The first impression is the incredible brigtness of the A60 display. In fact I cound see and read it perfectly even in open, bright sun light, while Garmin display needed a shady position to be visible.
Regarding the acouracy of the position, I could not be able to feel any difference, but it was a short test and Garmin was receiving EGNOS signals.
Raymarine is widely superior regarding strongness (I'm not sure about the word) as it has a metal support and stronger case anf keys, but the trackpad is a little hard to push and the result is that panning on the chart is much easyer with Garmin.
On one side Garmin is really superior, the availability of navigation data. I try to explain. When you follow a route and you have to choose wich data you want to display on the screen, Garmin offers a bigger choice and, very important, you can have DESTINATION ETE, ETA and DISTANCE. Ray marine gives only NEXT WAYPOINT ETE and RNG (distance). While cruising on a long route with many waiponts, DESTINATION data are important and I can't understand why Raymarine deliver only next waypoint data.
Despite this, I must say that it is clear that Raymarine A 60 is a nautical device based on essentiality, it has a wonderfull visibility (that is the firt quality of a marine display for an open cocpkit boat), hardware seems to be strong and fit for hard conditions. Garmin has good software gadgets, but when the conditions gets serious you simply can't use it as display is hardly visible.
pasino posted 04-14-2008 07:41 AM ET (US)     Profile for pasino  Send Email to pasino     
PS: What is SA, I mean the phrase GPS with SA off?
jimh posted 04-14-2008 08:46 AM ET (US)     Profile for jimh  Send Email to jimh     
SA is an acronym for Selective Availability. Selective Availability is an operational mode for the Global Positioning System (GPS) in which an intentional dither or variation is introduced which spoils the accuracy of the system for civilian Global Postioning System receivers (GPSr). Specialized receivers used by the military are still able to maintain accuracy when the GPS is in SA mode. The GPS has not been operating in SA mode for a long time. It is not anticipated that the GPS will return to SA mode.

When the GPS is in non-SA mode the horizontal position accuracy with a good receiver will be on the order of an error of 3-meters or about 10-feet. The vertical position accuracy will be about half that, or about 20-feet error. Vertical position accuracy is generally about half the horizontal accuracy, but as a mariner this is not of much concern--we are typically always on the surface of the sea. Vertical position accuracy is more important to aviators.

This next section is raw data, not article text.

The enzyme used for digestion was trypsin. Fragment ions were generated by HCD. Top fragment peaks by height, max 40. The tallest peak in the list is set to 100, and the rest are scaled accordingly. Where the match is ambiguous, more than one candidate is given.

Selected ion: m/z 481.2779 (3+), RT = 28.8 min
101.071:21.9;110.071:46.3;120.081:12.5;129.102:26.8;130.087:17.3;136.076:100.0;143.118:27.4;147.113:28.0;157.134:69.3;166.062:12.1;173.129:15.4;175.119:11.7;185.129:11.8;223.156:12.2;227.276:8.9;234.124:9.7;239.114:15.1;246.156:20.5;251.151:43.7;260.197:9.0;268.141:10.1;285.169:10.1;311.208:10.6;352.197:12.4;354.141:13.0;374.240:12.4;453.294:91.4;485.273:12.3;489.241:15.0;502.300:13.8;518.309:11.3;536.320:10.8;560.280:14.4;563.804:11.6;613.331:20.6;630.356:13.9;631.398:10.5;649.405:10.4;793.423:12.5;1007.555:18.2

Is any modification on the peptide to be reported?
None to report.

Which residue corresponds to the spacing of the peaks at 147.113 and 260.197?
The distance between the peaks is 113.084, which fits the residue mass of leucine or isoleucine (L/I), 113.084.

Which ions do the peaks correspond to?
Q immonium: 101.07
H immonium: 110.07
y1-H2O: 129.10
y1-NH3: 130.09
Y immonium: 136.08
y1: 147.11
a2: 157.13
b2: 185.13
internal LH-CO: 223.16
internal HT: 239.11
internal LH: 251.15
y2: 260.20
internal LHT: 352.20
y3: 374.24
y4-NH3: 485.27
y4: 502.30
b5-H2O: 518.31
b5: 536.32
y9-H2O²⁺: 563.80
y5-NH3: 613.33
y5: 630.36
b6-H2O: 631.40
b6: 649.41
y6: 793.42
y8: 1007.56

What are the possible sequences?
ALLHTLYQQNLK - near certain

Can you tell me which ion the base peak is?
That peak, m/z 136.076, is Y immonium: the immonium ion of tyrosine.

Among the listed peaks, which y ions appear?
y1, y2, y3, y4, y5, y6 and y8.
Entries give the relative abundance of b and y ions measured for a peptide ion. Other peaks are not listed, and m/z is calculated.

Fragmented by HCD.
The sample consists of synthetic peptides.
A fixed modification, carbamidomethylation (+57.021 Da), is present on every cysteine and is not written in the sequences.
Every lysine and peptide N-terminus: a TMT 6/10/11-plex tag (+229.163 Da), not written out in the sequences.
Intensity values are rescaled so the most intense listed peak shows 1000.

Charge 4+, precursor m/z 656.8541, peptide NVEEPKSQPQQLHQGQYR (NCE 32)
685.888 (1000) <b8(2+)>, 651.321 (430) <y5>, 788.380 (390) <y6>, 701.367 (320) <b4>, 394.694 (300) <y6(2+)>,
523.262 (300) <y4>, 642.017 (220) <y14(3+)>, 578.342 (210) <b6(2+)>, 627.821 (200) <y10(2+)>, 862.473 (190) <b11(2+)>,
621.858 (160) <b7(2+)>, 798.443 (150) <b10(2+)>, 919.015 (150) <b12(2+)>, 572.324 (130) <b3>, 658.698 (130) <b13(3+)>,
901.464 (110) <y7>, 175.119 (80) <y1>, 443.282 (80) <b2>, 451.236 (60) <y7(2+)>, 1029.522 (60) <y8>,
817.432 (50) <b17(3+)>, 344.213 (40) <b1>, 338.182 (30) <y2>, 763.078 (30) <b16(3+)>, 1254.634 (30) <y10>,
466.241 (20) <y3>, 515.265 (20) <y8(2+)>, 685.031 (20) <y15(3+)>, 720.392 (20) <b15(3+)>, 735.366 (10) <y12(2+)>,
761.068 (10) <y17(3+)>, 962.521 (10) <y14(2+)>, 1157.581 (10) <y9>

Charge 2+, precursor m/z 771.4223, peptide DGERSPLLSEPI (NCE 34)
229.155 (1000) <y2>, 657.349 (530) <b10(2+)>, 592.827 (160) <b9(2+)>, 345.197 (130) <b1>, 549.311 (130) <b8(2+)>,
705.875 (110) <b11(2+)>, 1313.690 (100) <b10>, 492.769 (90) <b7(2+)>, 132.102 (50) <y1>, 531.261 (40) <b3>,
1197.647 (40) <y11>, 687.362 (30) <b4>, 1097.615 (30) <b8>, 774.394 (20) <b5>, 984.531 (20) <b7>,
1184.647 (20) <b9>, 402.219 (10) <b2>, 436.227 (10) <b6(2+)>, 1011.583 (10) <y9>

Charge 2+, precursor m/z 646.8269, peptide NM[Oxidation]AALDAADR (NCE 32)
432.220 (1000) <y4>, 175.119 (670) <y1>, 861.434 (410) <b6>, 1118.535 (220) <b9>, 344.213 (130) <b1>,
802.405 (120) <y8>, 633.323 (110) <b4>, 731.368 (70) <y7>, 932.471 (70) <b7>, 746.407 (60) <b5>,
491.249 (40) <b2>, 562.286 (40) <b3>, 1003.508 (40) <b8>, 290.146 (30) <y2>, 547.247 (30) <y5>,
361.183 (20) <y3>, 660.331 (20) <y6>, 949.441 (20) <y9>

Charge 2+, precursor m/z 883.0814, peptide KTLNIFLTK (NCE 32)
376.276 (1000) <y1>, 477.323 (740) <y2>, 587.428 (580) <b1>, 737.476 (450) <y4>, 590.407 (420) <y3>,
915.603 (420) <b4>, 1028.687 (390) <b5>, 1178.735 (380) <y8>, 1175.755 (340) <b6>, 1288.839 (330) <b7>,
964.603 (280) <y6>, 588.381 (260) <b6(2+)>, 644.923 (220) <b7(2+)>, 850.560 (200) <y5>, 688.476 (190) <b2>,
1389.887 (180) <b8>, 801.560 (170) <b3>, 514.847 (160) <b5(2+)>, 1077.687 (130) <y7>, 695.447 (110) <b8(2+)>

Your observation of the excellent visibility of the color display of the Raymarine A60 in direct sunlight is in complete agreement with my estimation of it. It is a very bright and strong display.

pasino posted 04-14-2008 03:33 PM ET (US)     Profile for pasino  Send Email to pasino     
Tanhks again Jim for the explaination, I didn't know that modern GPS were SA free. Any way my experience tells me that 3 meters isn't the normal accuracy. As sometimes I cruise in the canals of venetian lagoon I can often see that my GPS (Raymarine and Garmin) show an error of 10 to 15 meters, while it is rare they show my boat with an error of 3 meters. I could experience the same projecting my gps tracks on Goggle Earth.
Regarding Raymarine A60 echo sounder, today I mounted the transducer in center position and I was happy to realize that it worked well. It was able to read the bottom at 24 knots, maybe with a little delay (but I'm not sure of this delay). I also mounted the gps sreceiver with a little pedestal on the port side of the cockpit and it worked great as HDOP was always below 1.0 when I was boating outside Venice without buildings around. In town HDOP was around 1.5 and 2.2.
I have some problems with my domain server and i can't upload my web site. As soon I will be able to fix the problem I put on line al the photos of the A60 mounted on my Revenge.
jimh posted 04-14-2008 05:05 PM ET (US)     Profile for jimh  Send Email to jimh     
The position accuracy depends on many factors, and not necessarily related to the GPSr or its brand, although they can certainly influence. The particular arrangement of satellites and the lines of position available from them affect the accuracy. As you probably know from celestial navigation, each celestial body gives a line of position. If the vagaries of satellite orbits and your view of the sky permit, the GPS can give you a more accurate position in some cases, while in others, less accuracy is obtainable. If all the satellites you see are in one quadrant and close to each other, you probably won't get as much accuracy as if they were all nicely spaced at 120-degree intervals.